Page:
Customer service in retail: Why millennials and Generation Z have to take precedence
Millennials and Generation Z will soon make up roughly two thirds of the global population. It’s time to adjust to their customer service needs.
Over the last ten years, companies have had to grapple with a number of changes. The millennials and their changing requirements have probably received the most attention: countless columns, conferences and commentaries have sought to answer the question of how these better-informed, connected and demanding customers have changed the ways in which companies can make contact with their audience. But the next generation is already standing by. And they are poised to have an even greater impact than their predecessors.
Customer service for Generation Z
The members of Generation Z — currently between 4 and 23 years old — are the first “digital natives,” raised in the age of the internet and with little memory of life before the smartphone. The forecast delivered by the cultural strategists at Cassandra suggests that, by 2020, Generation Z will be the largest consumer group and will spend between 29 and 143 billion dollars every year.
Companies will therefore have to cater to the expectations of these new consumers. But what are Generation Z’s expectations?
In a nutshell, Generation Z has little patience and high expectations. They have always lived in a society in which more or less anything is on offer around the clock. Nothing less than an extraordinary degree of customer service must be provided for them in a channel designed specifically for them, as and when they want it. This involves taking into account not just channels like WhatsApp or Instagram but also new technologies such as speech-controlled devices or Smart Homes.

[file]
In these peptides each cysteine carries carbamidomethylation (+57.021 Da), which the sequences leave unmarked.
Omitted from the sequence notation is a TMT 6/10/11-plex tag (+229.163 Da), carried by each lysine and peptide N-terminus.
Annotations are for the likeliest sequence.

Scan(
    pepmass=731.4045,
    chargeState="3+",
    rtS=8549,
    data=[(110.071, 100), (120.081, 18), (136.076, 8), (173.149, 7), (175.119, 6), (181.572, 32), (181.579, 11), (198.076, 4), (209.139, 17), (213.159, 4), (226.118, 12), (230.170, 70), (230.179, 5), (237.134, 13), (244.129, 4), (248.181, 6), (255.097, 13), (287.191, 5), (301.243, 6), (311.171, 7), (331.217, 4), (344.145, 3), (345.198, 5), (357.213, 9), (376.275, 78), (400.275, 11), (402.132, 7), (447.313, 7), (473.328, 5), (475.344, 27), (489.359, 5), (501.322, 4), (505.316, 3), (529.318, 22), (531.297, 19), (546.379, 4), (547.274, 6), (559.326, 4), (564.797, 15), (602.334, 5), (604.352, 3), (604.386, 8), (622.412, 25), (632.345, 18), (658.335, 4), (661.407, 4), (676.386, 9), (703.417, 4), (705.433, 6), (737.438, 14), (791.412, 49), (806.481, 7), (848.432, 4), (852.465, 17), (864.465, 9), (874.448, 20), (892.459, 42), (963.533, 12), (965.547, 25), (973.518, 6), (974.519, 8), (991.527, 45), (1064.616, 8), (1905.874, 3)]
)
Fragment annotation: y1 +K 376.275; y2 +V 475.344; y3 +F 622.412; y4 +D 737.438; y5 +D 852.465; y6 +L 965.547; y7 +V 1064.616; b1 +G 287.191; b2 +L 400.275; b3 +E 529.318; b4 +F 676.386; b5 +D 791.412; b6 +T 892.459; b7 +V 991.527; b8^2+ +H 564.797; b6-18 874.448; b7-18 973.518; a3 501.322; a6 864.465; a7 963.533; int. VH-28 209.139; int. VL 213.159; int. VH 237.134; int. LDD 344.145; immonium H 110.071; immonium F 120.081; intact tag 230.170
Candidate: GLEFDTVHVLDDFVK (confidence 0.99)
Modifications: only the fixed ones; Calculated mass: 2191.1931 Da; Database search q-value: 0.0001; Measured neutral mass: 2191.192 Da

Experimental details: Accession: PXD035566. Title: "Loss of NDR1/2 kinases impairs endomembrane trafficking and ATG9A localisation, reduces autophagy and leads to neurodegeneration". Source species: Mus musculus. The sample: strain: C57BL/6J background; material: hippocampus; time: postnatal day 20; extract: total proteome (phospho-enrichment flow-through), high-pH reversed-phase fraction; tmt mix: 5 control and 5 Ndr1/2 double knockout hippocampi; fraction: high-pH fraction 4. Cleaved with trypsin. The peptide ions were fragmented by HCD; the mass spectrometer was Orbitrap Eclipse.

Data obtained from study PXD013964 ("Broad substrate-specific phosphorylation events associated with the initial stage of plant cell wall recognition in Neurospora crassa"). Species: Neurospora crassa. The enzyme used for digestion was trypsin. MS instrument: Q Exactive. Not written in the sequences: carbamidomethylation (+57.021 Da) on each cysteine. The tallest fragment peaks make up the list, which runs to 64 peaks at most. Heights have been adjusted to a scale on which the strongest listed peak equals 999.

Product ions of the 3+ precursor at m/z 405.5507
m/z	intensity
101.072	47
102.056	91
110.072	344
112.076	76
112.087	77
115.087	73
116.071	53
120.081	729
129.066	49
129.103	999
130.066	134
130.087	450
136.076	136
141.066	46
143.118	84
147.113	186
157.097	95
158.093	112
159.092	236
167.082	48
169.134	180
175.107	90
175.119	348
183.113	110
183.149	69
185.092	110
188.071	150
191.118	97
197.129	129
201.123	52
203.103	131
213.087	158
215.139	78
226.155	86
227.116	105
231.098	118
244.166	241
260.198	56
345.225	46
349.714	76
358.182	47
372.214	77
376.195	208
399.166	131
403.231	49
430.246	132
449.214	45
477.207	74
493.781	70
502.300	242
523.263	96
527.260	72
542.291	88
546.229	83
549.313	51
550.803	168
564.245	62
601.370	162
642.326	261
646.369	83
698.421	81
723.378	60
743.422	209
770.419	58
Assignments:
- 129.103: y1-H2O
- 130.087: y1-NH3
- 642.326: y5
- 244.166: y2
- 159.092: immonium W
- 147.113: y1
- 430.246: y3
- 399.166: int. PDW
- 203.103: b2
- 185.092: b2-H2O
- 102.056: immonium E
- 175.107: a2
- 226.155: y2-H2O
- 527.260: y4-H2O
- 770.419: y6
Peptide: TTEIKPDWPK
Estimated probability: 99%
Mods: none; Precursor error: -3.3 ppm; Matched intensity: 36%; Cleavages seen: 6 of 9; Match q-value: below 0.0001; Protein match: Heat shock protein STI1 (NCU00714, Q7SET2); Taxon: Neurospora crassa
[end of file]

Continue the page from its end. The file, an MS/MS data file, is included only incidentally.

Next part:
Companies therefore require a platform which consolidates all of these channels for the customer service provider, and provides them with a complete customer history including all interactions and information. This platform makes it possible to provide personalized service, to recommend next best actions or to give suggestions specially designed for the individual needs of the customer.
In this way, companies can earn ambassadors and fans for their brand — if they get it right. If they get it wrong, the very same customers who would normally give a good review will be just as likely to take to Twitter to complain. A UK study carried out by Arvato CRM Solutions revealed that 95% of customers would discuss a bad experience with a friend. And 54% would tell more than five people about it.
Effective customer service when something goes wrong
When problems arise, customer service personnel are often the first who can try to maintain the relationship between customer and brand. Good training and an equally good understanding of the customer journey help them to be sympathetic and constructive when dealing with frustrated customers.
Some companies are going even further and rethinking their whole approach to customer service. Recently, T-Mobile announced the introduction of a new program in America called “Team of Experts.” The program gives customers a dedicated team of specialists who can be contacted by phone or email to answer questions or solve problems. This should reduce the need to call back and, most importantly, improve the perception of the company’s customer service.
The desires and needs of the millennials and Generation Z will soon be a driving force in customer-relationship management. If companies meet these demands, they will be able to tap into great potential. If they do not, they risk losing valuable customers forever.
Author: Editorial team Future. Customer.
Image: © zinkevych – AdobeStock